‘T2’ stars are 25 years… ageless & ready to reunite in action

This was to be only a happy response to Terminator 2‘s re-release and forthcoming reunion, as well as (partly) the Wonder Woman debate that some of James Cameron’s relevant comments inadvertently triggered. But there is a real change in the horizon of our culture at the moment, caused by the Harvey Weinstein debacle. So, what follows had to also become the starting point to a series of articles exploring the already shifting female agency both in film and TV, on and behind the scenes. Buckle up. This is only the beginning.

Terminator 2: Judgement Day celebrated its 25 years anniversary with a digitally remastered, 3D re-release on the big screen. A celebration that was closely and properly followed by the announcement of Linda Hamilton and James Cameron returning to the franchise. The former, of course, in the iconic role of Sarah Connor and the latter as a hands-on producer, in a film that will reunite them both with Arnold Schwarzenegger.

Directed by Deadpools audacious Tim Miller this sixth installment in the Terminator saga will be approached as a direct sequel to Terminator 2 and is currently eyeing a release date sometime in 2019. The news was received both with cautious optimism, thoughtful enthusiasm or doubts. I for one, choose to trust Cameron, because of what he did then and what he is saying now.

Then, with Terminator 2, he took his own b-movie about the saviour to be of humanity against the machines and transformed it into a high-tech, ground-breaking blockbuster about an anything but a traditional or sexually objectified warrior mother. Now he had this to say for Sarah in Terminator 6: “There are certainly plenty of 50-, 60-, 70-something guys out there that just keep cranking along doing action movies and killing bad guys left and right. But there isn’t an example of that for women, and I think there should be.”

So, in anticipation of that example at long last becoming a reality let’s see what the stars and the author of Terminator 2 have been up too in all these years.

The (Un)Holly Trinity

Sarah Conor – Linda Hamilton

T2‘s formidable Sarah Connor

Then: A romantic lead and somewhat a damsel in distress in both TV’s Beauty And The Beast and the original Terminator, she took us by storm and completely unawares by becoming the virtually genderless, extraordinary yet deeply relatable Sarah in Judgement Day. She brought the first ever full-blown action hero into the cinematic world and in doing so, made history.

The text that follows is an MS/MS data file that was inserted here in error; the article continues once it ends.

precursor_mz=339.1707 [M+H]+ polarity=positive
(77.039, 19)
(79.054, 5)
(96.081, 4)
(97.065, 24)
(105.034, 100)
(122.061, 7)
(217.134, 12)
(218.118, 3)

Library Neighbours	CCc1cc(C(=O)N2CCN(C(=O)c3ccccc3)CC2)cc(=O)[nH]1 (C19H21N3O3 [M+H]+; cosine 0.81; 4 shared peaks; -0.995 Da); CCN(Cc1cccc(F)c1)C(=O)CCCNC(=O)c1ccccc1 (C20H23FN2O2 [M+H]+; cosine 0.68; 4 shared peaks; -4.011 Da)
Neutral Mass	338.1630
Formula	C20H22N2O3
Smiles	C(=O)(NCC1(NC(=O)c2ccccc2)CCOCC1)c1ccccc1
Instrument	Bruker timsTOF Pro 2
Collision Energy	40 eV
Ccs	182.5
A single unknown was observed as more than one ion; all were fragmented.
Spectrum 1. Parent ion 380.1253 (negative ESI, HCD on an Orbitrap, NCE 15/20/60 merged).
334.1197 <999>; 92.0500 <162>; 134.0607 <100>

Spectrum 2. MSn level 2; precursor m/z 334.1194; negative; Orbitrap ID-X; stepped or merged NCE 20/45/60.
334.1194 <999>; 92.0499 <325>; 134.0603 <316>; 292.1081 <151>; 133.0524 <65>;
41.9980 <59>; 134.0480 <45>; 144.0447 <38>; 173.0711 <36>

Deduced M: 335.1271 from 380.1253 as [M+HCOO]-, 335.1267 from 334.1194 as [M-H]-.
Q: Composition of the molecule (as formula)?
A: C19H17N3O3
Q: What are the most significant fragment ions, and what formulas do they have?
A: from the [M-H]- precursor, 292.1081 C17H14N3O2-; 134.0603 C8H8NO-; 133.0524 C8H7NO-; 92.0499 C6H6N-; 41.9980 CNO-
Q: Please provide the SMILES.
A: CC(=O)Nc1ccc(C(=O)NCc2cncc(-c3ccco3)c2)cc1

Since then: Prone to typecasting, Hollywood didn’t know what to do with Hamilton after #Terminator2. Her career peaked with Dante’s Peak in 1997 on the big screen, and then resumed on TV with a series of notable appearances in one-off or recurring guest roles in Fraser, Chuck, Defiance, Lost Girl and most recently the short dramedy Shoot Me Nicely. In most if not all of them she played a mother, oscillating between the romantic and action qualities of her acting past, but never really given the opportunity to reach Sarah’s groundbreaking strength and intricacy. Off screen she became a pioneer in breaking the taboo of mental illness, candidly speaking about her chronic battles with bipolar disorder on CNN’s Larry King Live in 2005. Previously reluctant to return to the franchise she was persuaded otherwise by Cameron – her director then, father of her daughter, Josephine, and ex-husband afterwards, long time friend now. She is currently training in preparation for Terminator 6 to much of her fans’ elation.

Linda Hamilton in this year’s Shoot Me Nicely

Words of wisdom: “Yeah, right. How are you supposed to know? Fucking men like you built the hydrogen bomb. Men like you thought it up. You think you’re so creative. You don’t know what it’s like to really create something; to create a life; to feel it growing inside you. All you know how to create is death and destruction…”  Sarah says it all to the future creator of Skynet, Miles Dyson. Her words combined with her actions fully imply that a woman doesn’t have to be a mother or anything else. She can be a mother and everything else. Even someone who is prepared to deal death and destruction in order to protect those she holds dear.